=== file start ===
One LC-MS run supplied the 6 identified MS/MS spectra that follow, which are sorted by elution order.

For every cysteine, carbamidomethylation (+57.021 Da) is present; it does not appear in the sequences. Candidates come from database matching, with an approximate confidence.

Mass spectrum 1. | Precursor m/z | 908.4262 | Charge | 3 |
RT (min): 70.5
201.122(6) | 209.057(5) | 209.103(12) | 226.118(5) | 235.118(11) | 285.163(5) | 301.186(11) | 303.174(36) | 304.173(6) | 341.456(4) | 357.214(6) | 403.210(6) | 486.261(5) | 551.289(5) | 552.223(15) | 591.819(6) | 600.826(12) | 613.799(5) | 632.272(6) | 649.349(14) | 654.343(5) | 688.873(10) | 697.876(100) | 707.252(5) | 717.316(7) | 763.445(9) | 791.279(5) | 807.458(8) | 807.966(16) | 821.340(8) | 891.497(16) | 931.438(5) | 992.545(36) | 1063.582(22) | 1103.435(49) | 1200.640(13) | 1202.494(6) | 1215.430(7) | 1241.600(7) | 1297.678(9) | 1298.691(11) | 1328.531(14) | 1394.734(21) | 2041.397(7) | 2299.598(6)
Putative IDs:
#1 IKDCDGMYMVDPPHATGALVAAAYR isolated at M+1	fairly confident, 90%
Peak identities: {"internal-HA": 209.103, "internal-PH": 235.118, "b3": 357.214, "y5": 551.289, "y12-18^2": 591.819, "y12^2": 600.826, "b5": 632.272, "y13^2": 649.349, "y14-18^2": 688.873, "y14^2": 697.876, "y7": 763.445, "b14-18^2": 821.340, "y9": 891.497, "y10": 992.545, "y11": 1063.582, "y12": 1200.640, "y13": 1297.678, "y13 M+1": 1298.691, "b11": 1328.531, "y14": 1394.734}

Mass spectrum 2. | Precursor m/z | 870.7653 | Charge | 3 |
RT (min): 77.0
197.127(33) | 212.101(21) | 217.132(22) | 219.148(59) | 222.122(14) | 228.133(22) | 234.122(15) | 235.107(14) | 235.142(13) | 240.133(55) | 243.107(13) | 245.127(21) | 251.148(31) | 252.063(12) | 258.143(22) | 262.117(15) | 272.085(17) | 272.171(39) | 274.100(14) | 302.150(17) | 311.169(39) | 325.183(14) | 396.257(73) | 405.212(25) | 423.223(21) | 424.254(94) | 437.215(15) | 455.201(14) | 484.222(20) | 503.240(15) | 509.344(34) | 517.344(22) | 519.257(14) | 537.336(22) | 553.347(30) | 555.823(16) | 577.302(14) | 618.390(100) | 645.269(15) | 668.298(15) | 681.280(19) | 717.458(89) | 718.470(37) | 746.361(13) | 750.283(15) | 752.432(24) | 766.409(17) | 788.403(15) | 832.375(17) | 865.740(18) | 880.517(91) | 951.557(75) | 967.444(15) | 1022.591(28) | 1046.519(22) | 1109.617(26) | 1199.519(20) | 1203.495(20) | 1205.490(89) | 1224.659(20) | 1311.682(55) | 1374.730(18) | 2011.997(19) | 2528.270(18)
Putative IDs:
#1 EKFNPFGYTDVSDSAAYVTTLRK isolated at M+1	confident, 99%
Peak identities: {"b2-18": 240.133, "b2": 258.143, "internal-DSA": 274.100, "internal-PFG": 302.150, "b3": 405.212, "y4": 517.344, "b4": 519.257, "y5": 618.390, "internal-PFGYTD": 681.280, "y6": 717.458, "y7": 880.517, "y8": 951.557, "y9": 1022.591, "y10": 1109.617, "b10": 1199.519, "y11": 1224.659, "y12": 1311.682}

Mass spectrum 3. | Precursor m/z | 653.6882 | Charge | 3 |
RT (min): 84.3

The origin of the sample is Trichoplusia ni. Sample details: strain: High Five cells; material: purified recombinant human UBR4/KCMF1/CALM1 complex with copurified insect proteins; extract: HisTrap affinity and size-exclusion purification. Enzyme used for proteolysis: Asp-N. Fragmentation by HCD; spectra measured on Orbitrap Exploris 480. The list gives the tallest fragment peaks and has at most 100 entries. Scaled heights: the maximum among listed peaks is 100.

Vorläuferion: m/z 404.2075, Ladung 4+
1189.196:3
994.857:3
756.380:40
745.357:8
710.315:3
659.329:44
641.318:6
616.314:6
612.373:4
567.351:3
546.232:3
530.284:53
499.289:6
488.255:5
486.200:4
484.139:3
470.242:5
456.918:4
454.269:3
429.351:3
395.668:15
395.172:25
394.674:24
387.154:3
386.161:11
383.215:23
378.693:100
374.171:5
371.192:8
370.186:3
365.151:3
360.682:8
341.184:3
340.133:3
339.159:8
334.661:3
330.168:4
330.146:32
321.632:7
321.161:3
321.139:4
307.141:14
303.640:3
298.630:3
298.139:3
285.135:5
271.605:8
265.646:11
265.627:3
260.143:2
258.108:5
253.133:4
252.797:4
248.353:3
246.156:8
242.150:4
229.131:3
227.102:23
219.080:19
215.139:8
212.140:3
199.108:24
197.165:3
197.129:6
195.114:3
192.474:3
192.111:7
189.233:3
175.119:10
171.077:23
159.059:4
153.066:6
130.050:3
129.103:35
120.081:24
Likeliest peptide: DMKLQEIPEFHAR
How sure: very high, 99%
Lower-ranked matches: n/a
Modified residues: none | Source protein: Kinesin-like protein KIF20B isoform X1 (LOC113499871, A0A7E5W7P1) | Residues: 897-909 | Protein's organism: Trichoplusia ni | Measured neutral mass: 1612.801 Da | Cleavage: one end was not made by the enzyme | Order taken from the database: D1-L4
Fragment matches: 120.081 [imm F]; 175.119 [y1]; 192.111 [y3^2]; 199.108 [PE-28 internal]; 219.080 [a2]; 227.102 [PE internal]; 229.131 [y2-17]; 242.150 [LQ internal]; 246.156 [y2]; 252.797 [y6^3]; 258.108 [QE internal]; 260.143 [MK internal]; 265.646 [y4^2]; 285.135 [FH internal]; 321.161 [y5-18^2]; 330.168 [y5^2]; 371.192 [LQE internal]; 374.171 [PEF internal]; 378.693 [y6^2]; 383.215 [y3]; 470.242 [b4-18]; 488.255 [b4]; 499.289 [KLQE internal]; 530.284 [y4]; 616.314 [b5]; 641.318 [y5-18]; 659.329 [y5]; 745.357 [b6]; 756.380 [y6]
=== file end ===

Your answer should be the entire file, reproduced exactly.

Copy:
One LC-MS run supplied the 6 identified MS/MS spectra that follow, which are sorted by elution order.

For every cysteine, carbamidomethylation (+57.021 Da) is present; it does not appear in the sequences. Candidates come from database matching, with an approximate confidence.

Mass spectrum 1. | Precursor m/z | 908.4262 | Charge | 3 |
RT (min): 70.5
201.122(6) | 209.057(5) | 209.103(12) | 226.118(5) | 235.118(11) | 285.163(5) | 301.186(11) | 303.174(36) | 304.173(6) | 341.456(4) | 357.214(6) | 403.210(6) | 486.261(5) | 551.289(5) | 552.223(15) | 591.819(6) | 600.826(12) | 613.799(5) | 632.272(6) | 649.349(14) | 654.343(5) | 688.873(10) | 697.876(100) | 707.252(5) | 717.316(7) | 763.445(9) | 791.279(5) | 807.458(8) | 807.966(16) | 821.340(8) | 891.497(16) | 931.438(5) | 992.545(36) | 1063.582(22) | 1103.435(49) | 1200.640(13) | 1202.494(6) | 1215.430(7) | 1241.600(7) | 1297.678(9) | 1298.691(11) | 1328.531(14) | 1394.734(21) | 2041.397(7) | 2299.598(6)
Putative IDs:
#1 IKDCDGMYMVDPPHATGALVAAAYR isolated at M+1	fairly confident, 90%
Peak identities: {"internal-HA": 209.103, "internal-PH": 235.118, "b3": 357.214, "y5": 551.289, "y12-18^2": 591.819, "y12^2": 600.826, "b5": 632.272, "y13^2": 649.349, "y14-18^2": 688.873, "y14^2": 697.876, "y7": 763.445, "b14-18^2": 821.340, "y9": 891.497, "y10": 992.545, "y11": 1063.582, "y12": 1200.640, "y13": 1297.678, "y13 M+1": 1298.691, "b11": 1328.531, "y14": 1394.734}

Mass spectrum 2. | Precursor m/z | 870.7653 | Charge | 3 |
RT (min): 77.0
197.127(33) | 212.101(21) | 217.132(22) | 219.148(59) | 222.122(14) | 228.133(22) | 234.122(15) | 235.107(14) | 235.142(13) | 240.133(55) | 243.107(13) | 245.127(21) | 251.148(31) | 252.063(12) | 258.143(22) | 262.117(15) | 272.085(17) | 272.171(39) | 274.100(14) | 302.150(17) | 311.169(39) | 325.183(14) | 396.257(73) | 405.212(25) | 423.223(21) | 424.254(94) | 437.215(15) | 455.201(14) | 484.222(20) | 503.240(15) | 509.344(34) | 517.344(22) | 519.257(14) | 537.336(22) | 553.347(30) | 555.823(16) | 577.302(14) | 618.390(100) | 645.269(15) | 668.298(15) | 681.280(19) | 717.458(89) | 718.470(37) | 746.361(13) | 750.283(15) | 752.432(24) | 766.409(17) | 788.403(15) | 832.375(17) | 865.740(18) | 880.517(91) | 951.557(75) | 967.444(15) | 1022.591(28) | 1046.519(22) | 1109.617(26) | 1199.519(20) | 1203.495(20) | 1205.490(89) | 1224.659(20) | 1311.682(55) | 1374.730(18) | 2011.997(19) | 2528.270(18)
Putative IDs:
#1 EKFNPFGYTDVSDSAAYVTTLRK isolated at M+1	confident, 99%
Peak identities: {"b2-18": 240.133, "b2": 258.143, "internal-DSA": 274.100, "internal-PFG": 302.150, "b3": 405.212, "y4": 517.344, "b4": 519.257, "y5": 618.390, "internal-PFGYTD": 681.280, "y6": 717.458, "y7": 880.517, "y8": 951.557, "y9": 1022.591, "y10": 1109.617, "b10": 1199.519, "y11": 1224.659, "y12": 1311.682}

Mass spectrum 3. | Precursor m/z | 653.6882 | Charge | 3 |
RT (min): 84.3

The origin of the sample is Trichoplusia ni. Sample details: strain: High Five cells; material: purified recombinant human UBR4/KCMF1/CALM1 complex with copurified insect proteins; extract: HisTrap affinity and size-exclusion purification. Enzyme used for proteolysis: Asp-N. Fragmentation by HCD; spectra measured on Orbitrap Exploris 480. The list gives the tallest fragment peaks and has at most 100 entries. Scaled heights: the maximum among listed peaks is 100.

Vorläuferion: m/z 404.2075, Ladung 4+
1189.196:3
994.857:3
756.380:40
745.357:8
710.315:3
659.329:44
641.318:6
616.314:6
612.373:4
567.351:3
546.232:3
530.284:53
499.289:6
488.255:5
486.200:4
484.139:3
470.242:5
456.918:4
454.269:3
429.351:3
395.668:15
395.172:25
394.674:24
387.154:3
386.161:11
383.215:23
378.693:100
374.171:5
371.192:8
370.186:3
365.151:3
360.682:8
341.184:3
340.133:3
339.159:8
334.661:3
330.168:4
330.146:32
321.632:7
321.161:3
321.139:4
307.141:14
303.640:3
298.630:3
298.139:3
285.135:5
271.605:8
265.646:11
265.627:3
260.143:2
258.108:5
253.133:4
252.797:4
248.353:3
246.156:8
242.150:4
229.131:3
227.102:23
219.080:19
215.139:8
212.140:3
199.108:24
197.165:3
197.129:6
195.114:3
192.474:3
192.111:7
189.233:3
175.119:10
171.077:23
159.059:4
153.066:6
130.050:3
129.103:35
120.081:24
Likeliest peptide: DMKLQEIPEFHAR
How sure: very high, 99%
Lower-ranked matches: n/a
Modified residues: none | Source protein: Kinesin-like protein KIF20B isoform X1 (LOC113499871, A0A7E5W7P1) | Residues: 897-909 | Protein's organism: Trichoplusia ni | Measured neutral mass: 1612.801 Da | Cleavage: one end was not made by the enzyme | Order taken from the database: D1-L4
Fragment matches: 120.081 [imm F]; 175.119 [y1]; 192.111 [y3^2]; 199.108 [PE-28 internal]; 219.080 [a2]; 227.102 [PE internal]; 229.131 [y2-17]; 242.150 [LQ internal]; 246.156 [y2]; 252.797 [y6^3]; 258.108 [QE internal]; 260.143 [MK internal]; 265.646 [y4^2]; 285.135 [FH internal]; 321.161 [y5-18^2]; 330.168 [y5^2]; 371.192 [LQE internal]; 374.171 [PEF internal]; 378.693 [y6^2]; 383.215 [y3]; 470.242 [b4-18]; 488.255 [b4]; 499.289 [KLQE internal]; 530.284 [y4]; 616.314 [b5]; 641.318 [y5-18]; 659.329 [y5]; 745.357 [b6]; 756.380 [y6]